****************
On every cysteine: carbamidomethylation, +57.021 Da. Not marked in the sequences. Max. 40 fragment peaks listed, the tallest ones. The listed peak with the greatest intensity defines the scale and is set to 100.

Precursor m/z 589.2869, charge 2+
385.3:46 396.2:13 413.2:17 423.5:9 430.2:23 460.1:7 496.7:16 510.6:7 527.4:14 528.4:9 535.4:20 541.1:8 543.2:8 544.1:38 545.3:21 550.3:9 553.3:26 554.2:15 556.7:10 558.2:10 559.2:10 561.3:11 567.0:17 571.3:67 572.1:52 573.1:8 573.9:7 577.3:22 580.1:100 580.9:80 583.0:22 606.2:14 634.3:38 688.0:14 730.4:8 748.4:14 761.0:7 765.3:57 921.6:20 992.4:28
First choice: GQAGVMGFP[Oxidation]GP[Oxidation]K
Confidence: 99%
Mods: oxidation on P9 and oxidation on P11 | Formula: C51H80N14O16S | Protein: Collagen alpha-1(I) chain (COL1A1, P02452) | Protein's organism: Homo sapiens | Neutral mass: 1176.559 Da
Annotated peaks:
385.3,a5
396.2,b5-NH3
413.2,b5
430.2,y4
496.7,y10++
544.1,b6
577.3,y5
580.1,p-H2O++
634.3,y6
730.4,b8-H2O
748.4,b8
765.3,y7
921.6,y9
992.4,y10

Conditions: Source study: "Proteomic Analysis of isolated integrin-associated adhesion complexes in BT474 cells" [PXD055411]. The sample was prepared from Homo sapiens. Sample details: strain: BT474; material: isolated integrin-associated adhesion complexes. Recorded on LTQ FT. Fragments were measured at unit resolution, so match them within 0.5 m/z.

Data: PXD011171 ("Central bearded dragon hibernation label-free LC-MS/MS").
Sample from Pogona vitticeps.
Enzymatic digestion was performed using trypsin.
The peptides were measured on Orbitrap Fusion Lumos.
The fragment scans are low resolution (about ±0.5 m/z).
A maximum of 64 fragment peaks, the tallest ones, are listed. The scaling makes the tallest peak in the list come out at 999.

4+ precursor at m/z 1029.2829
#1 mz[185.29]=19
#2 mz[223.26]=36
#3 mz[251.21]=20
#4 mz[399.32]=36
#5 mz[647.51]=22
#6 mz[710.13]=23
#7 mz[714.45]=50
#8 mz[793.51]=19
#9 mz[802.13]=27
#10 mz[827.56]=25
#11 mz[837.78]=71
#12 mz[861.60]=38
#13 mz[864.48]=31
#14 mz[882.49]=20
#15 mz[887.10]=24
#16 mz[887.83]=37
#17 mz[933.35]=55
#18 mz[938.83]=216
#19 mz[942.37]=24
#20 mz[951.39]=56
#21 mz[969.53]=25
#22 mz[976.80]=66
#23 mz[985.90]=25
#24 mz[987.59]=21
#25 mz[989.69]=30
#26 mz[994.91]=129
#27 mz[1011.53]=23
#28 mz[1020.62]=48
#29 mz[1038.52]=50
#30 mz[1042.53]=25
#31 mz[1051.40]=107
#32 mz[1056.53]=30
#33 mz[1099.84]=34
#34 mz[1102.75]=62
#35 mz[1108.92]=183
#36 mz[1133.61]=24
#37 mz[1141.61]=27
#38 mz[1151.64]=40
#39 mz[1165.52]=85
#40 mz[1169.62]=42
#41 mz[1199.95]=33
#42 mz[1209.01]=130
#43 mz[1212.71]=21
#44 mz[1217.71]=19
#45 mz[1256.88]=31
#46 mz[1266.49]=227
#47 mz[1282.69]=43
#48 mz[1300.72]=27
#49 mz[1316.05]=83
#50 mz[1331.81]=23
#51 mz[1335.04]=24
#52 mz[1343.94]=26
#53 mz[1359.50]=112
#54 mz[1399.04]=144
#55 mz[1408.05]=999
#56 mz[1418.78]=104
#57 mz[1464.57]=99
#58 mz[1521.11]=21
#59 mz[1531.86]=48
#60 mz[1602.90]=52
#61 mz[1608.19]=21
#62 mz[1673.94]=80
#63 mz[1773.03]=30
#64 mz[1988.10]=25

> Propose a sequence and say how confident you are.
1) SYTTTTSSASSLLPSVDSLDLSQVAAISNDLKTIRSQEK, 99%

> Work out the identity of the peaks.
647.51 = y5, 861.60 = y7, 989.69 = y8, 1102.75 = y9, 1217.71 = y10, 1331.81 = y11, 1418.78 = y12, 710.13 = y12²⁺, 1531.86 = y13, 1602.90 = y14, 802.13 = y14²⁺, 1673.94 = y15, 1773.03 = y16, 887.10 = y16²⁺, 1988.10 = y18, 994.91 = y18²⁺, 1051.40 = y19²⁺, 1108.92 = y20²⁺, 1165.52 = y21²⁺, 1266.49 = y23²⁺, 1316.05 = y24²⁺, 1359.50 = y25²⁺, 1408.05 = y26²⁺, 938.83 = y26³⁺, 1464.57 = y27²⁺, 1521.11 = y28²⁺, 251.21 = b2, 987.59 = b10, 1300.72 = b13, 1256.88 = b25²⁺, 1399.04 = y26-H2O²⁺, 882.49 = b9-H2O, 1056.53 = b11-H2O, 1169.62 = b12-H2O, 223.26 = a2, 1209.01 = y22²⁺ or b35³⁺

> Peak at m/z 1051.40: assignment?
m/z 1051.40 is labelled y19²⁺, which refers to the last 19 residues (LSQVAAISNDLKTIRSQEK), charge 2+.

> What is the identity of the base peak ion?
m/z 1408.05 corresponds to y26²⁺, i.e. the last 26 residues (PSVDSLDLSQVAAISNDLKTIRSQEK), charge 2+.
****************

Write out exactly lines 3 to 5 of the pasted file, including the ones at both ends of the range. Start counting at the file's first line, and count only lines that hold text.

385.3:46 396.2:13 413.2:17 423.5:9 430.2:23 460.1:7 496.7:16 510.6:7 527.4:14 528.4:9 535.4:20 541.1:8 543.2:8 544.1:38 545.3:21 550.3:9 553.3:26 554.2:15 556.7:10 558.2:10 559.2:10 561.3:11 567.0:17 571.3:67 572.1:52 573.1:8 573.9:7 577.3:22 580.1:100 580.9:80 583.0:22 606.2:14 634.3:38 688.0:14 730.4:8 748.4:14 761.0:7 765.3:57 921.6:20 992.4:28
First choice: GQAGVMGFP[Oxidation]GP[Oxidation]K
Confidence: 99%